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In a reduction firing, the oxygen supply to the kiln chamber is restricted, resulting in a saturation of free carbons in the kiln atmosphere, mostly in the form of carbon dioxide and carbon monoxide. In a strong reduction firing, flames will lick out of the flue and through other openings or cracks in the kiln walls. This is because the flame needs oxygen to burn, so it will try to get it from wherever it can. The reduction cycle generally begins between 1600o-1900o F (900o - 1000o C). Typical reduction glazes are 'copper reds' and 'shinos'.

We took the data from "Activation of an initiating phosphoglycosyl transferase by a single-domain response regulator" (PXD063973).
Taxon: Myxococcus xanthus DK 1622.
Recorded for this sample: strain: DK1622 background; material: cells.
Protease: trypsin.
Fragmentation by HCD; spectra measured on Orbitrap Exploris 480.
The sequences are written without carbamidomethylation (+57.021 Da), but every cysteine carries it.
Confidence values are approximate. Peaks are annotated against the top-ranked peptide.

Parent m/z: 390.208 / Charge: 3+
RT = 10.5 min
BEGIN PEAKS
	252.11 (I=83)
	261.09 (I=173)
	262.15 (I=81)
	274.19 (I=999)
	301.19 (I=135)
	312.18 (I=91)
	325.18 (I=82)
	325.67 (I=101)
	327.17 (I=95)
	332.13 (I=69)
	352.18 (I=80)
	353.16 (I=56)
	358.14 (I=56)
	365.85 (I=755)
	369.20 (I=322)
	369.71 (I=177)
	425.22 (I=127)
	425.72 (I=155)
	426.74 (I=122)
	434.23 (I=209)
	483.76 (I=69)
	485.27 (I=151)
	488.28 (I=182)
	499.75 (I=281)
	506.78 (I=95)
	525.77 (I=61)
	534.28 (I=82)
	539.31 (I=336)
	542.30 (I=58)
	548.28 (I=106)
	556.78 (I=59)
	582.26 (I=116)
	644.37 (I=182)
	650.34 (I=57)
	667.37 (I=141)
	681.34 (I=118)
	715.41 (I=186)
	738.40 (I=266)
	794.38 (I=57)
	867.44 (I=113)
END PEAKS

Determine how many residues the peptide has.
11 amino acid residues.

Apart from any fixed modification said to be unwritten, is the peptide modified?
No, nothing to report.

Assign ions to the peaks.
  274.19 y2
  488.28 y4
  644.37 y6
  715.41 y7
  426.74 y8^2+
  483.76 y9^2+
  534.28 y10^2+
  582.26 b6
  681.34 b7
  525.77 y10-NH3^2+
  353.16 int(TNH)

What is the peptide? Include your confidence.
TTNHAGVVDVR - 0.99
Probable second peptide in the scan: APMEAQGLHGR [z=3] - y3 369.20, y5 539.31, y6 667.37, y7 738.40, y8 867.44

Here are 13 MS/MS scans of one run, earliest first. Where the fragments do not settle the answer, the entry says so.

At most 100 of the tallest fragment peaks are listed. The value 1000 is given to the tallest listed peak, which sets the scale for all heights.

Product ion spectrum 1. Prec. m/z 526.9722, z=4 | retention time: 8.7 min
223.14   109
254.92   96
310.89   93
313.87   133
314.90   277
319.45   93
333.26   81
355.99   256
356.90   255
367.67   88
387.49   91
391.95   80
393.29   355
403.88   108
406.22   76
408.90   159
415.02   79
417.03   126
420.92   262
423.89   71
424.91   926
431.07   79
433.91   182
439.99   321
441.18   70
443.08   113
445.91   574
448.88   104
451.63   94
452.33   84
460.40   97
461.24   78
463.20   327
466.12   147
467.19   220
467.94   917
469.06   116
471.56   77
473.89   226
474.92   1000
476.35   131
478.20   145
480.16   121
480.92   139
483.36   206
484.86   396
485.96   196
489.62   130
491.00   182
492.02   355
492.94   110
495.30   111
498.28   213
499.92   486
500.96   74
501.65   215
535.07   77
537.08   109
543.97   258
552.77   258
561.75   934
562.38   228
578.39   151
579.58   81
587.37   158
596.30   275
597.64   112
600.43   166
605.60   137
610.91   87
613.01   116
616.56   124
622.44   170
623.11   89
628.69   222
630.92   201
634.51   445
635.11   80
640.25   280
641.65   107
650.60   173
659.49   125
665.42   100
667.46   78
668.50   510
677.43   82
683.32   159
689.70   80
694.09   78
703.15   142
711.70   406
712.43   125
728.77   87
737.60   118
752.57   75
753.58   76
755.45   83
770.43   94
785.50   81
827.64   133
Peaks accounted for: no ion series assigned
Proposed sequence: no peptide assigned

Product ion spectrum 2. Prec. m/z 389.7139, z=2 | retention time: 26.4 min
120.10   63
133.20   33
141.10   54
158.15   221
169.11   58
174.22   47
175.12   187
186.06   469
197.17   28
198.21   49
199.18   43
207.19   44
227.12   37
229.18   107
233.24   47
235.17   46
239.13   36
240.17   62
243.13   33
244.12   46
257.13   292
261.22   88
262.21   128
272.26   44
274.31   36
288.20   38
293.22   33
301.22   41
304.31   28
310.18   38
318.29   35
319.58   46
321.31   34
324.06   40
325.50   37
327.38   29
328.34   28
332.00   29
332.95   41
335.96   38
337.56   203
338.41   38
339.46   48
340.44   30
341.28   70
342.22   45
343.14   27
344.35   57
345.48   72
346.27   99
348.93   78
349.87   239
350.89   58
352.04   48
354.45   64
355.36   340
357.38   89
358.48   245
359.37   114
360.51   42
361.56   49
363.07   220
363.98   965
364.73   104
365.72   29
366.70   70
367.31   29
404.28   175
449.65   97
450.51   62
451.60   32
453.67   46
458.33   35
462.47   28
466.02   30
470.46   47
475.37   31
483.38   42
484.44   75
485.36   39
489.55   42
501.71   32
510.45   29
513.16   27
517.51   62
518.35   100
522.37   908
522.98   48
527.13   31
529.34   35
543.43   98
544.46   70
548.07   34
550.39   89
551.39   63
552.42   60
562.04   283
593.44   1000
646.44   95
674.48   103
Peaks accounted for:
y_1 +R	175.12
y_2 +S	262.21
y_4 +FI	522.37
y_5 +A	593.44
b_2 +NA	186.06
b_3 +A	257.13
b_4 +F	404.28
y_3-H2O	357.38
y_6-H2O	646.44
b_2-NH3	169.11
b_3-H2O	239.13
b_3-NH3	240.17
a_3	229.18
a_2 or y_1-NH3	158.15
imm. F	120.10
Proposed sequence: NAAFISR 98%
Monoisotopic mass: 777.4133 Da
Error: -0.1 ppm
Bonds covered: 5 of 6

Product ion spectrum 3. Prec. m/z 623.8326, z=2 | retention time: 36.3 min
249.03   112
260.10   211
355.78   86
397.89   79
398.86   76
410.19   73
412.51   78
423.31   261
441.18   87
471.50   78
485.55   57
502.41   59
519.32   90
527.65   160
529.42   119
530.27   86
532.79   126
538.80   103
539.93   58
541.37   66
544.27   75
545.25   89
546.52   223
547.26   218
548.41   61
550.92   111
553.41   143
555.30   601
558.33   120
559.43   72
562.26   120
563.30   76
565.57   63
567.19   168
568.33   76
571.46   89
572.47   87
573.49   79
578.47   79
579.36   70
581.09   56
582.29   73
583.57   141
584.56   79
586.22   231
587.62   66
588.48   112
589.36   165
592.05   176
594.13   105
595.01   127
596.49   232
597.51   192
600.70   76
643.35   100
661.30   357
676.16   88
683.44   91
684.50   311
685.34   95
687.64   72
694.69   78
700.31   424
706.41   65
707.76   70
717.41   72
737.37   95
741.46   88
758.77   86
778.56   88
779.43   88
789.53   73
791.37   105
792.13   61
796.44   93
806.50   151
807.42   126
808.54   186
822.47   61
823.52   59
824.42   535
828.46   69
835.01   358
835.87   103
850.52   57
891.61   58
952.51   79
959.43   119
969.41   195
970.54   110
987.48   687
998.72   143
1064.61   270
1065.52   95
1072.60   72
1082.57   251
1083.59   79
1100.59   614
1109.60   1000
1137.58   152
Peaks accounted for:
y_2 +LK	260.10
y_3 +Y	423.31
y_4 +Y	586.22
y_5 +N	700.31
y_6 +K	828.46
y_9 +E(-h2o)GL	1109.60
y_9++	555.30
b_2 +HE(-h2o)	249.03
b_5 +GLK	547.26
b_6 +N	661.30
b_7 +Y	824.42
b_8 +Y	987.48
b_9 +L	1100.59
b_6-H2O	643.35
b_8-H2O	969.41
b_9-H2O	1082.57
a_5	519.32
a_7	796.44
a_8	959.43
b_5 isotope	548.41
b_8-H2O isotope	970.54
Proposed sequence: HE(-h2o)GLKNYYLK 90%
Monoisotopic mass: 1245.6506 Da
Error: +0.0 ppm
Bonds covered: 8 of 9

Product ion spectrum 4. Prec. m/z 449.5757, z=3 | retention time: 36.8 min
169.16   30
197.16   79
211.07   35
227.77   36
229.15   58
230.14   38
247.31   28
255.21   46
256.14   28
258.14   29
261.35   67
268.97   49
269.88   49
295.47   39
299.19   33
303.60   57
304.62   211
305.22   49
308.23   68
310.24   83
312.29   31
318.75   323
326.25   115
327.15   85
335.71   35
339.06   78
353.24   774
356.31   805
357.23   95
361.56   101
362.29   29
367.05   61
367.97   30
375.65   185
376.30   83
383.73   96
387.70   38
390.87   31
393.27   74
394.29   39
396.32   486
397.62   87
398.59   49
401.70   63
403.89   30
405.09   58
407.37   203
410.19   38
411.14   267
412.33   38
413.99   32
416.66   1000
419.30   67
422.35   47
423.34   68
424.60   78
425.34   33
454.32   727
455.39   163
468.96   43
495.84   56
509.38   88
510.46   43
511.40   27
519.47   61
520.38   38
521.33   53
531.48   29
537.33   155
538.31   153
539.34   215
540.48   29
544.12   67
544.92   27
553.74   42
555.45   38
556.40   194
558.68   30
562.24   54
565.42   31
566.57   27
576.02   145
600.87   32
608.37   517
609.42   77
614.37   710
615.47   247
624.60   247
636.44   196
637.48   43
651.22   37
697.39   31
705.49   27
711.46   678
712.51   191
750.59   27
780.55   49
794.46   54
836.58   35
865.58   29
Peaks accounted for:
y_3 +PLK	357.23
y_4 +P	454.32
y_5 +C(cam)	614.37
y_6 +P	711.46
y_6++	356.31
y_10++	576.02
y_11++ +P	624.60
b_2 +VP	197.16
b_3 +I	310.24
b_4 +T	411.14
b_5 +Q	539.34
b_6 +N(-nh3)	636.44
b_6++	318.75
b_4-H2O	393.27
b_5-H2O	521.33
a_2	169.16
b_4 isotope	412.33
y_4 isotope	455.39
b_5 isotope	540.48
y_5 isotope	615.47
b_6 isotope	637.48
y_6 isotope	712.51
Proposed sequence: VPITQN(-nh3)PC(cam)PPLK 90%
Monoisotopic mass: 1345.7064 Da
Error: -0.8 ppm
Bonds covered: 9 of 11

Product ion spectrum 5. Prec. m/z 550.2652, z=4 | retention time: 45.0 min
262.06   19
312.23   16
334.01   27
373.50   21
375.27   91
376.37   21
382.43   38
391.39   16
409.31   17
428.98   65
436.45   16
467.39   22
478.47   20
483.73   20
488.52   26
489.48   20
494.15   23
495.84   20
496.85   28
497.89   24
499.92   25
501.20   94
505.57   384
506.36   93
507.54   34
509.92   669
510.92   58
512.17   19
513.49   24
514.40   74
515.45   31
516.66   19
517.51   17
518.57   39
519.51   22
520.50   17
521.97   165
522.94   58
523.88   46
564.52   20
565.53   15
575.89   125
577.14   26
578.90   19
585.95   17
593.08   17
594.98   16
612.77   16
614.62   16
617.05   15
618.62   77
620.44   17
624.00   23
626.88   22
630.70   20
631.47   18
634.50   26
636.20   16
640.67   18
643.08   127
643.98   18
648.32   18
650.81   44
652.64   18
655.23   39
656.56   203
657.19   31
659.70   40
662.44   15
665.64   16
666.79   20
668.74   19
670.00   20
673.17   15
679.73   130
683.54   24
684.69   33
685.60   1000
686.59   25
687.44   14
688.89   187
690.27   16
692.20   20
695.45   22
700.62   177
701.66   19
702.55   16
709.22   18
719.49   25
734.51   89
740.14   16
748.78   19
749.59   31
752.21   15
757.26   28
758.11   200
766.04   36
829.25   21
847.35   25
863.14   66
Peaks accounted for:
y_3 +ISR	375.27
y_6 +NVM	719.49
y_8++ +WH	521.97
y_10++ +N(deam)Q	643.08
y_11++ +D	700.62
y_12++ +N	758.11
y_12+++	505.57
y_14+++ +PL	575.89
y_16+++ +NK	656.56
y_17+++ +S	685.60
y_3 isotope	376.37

|Sheri Ann Richerson|